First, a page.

Sky, who was on the protest, said there was chanting, singing and music—and the crowd was anti-capitalist, radical and angry. “The reason the crowd was diverse is because this bill affects all oppressed or working class people, whether LGBT+ or black,” Sky said.
“We’re standing in solidarity against the bill, but the movement is also about wider issues because it's emblematic of the system.”
Sky added, “I think if it wasn’t for Bristol the numbers we’re seeing in Manchester wouldn’t be so high. It’s a sign of solidarity.
“The police aren’t going to protect us, so we have been protecting each other.”
Police intimidated marchers by turning up in large number with vans. By the end of the protest, cops had dragged people off the tram lines and started making arrests.
In Cambridge around 100 people gathered outside the police station to join the movement against the bill.
The angry crowd represented groups who feel the brunt of Tory repression, including Extinction Rebellion and Disabled People Against the Cuts.
And in Portsmouth over 250 protesters gathered to resist the bill. Other protests were called in places such as Winchester, Bath, Kingston-upon-Thames and Lancaster.
Crowds also gathered in Norwich with placards reading, “Killing protest kills democracy”.
The way to defend the right to protest—and to kill the Tory bill—is to turn out in large numbers on the streets.
‘It reminds me of the miners’ strike,’ says ex police chief
Even top cops are worried about the new Tory police bill. Not because they want to defend ordinary people’s rights, but because they fear it will mean more trouble for them.
Michael Barton, former chief constable of Durham, said that the new laws would move Britain dangerously towards “paramilitary policing”.
Barton complained that the Tories are “flexing their muscles via their police forces” like “repressive regimes” across the world.
Under the bill, police would be able to stop protests deemed to be causing a “public nuisance” or “serious inconvenience”.
Barton worries this will cause a headache for the cops. “Police chiefs will be seen as the arbiters of what is and is not allowed when it comes to protest,” he said.
And he fears it will turn even more people against the cops.
Sir Peter Fahy, former chief constable of Greater Manchester Police, also opposes elements of the bill.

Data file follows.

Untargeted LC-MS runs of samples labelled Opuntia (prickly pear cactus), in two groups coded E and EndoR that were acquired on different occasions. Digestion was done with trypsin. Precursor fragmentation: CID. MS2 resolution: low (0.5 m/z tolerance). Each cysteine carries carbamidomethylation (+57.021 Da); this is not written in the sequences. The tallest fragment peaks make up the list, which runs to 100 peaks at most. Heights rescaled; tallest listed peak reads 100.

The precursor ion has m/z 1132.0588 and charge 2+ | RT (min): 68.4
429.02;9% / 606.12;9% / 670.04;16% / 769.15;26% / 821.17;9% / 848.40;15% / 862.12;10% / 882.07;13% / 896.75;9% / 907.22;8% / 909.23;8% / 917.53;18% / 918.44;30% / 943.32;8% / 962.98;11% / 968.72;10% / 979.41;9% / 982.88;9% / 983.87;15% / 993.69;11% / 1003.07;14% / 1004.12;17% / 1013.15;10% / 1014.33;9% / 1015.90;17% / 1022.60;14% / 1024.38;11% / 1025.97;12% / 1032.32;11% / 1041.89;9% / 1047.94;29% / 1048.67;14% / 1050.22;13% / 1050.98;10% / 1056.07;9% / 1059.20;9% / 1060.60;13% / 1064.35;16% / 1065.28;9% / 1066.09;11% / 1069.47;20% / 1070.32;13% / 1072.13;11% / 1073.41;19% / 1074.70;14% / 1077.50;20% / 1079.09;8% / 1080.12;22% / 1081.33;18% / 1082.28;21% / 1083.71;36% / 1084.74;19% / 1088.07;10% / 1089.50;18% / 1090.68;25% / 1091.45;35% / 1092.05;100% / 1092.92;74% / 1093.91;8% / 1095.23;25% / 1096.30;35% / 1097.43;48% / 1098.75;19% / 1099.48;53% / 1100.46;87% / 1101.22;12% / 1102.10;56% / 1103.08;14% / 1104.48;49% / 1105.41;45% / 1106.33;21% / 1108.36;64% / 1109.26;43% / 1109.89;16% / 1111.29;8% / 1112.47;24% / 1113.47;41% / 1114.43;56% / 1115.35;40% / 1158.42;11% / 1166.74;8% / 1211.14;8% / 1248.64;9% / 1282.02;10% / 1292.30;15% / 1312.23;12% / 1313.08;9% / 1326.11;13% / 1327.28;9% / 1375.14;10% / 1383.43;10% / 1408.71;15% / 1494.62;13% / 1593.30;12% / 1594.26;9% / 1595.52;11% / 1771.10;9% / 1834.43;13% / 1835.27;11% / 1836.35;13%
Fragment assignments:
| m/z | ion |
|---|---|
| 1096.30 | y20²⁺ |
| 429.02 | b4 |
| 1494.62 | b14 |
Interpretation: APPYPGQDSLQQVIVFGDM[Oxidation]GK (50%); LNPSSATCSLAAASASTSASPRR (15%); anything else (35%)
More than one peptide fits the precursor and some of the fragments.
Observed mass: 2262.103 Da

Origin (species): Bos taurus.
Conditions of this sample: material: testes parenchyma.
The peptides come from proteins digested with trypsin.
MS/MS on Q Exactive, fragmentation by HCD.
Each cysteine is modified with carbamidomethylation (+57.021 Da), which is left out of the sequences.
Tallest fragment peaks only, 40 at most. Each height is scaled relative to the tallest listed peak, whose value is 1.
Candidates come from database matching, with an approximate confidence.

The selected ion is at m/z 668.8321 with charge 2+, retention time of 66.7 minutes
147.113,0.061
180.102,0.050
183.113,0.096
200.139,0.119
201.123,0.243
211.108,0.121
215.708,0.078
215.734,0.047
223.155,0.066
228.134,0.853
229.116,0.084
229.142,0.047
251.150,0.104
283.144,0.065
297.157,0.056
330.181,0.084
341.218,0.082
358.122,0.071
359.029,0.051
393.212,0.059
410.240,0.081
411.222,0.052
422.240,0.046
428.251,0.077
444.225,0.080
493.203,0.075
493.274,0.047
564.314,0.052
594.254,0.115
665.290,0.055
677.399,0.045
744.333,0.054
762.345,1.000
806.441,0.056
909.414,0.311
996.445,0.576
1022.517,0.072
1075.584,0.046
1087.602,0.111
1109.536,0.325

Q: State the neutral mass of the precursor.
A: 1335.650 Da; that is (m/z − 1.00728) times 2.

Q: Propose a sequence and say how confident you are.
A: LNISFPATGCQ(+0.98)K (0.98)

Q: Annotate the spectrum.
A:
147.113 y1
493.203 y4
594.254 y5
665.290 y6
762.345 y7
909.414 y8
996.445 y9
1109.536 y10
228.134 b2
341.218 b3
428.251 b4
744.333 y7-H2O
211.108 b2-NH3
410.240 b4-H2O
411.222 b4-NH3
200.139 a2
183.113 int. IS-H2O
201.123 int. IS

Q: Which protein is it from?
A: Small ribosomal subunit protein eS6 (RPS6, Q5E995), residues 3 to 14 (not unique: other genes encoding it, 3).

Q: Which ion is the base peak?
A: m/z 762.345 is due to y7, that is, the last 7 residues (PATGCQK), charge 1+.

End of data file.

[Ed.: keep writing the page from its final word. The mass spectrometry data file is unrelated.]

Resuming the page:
He said it is a “politically driven” bill that is a “reaction to Extinction Rebellion and Black Lives Matter”.
“It reminds me of the miners’ strike when policing was mobilised for a political reason,” he said.
The police are never on our side and their role is to protect those at the top of society. They don’t need a new bill in order to do that.
What they fear is that the new bill will make their repressive role more obvious.
Many Tories also oppose parts of the bill. Divisions at the top reflect the Tories’ weakness. Ordinary people should exploit this and ramp up actions against the bill.
The things they say
‘The police have my full support.’
Tory prime minister Boris Johnson after cops attacked Bristol protesters
How home secretary Priti Patel describes the protesters
‘Thugs intent on causing trouble’
What Superintendent Runacres said cops had shown in Bristol
‘At times reasonable force had to be used’
‘We have a duty to protect people’
Runacres following cops hitting protesters with shields and batons
‘Two were taken to hospital after suffering broken bones’
What Avon and Somerset police said on Monday had happened to cops in Bristol, following Sunday’s protest
‘Neither were found to have suffered broken bones’
What Avon and Somerset police admitted on Wednesday
‘A punctured lung’
What Avon and Somerset police said one cop had following Sunday’s protests—which was also incorrect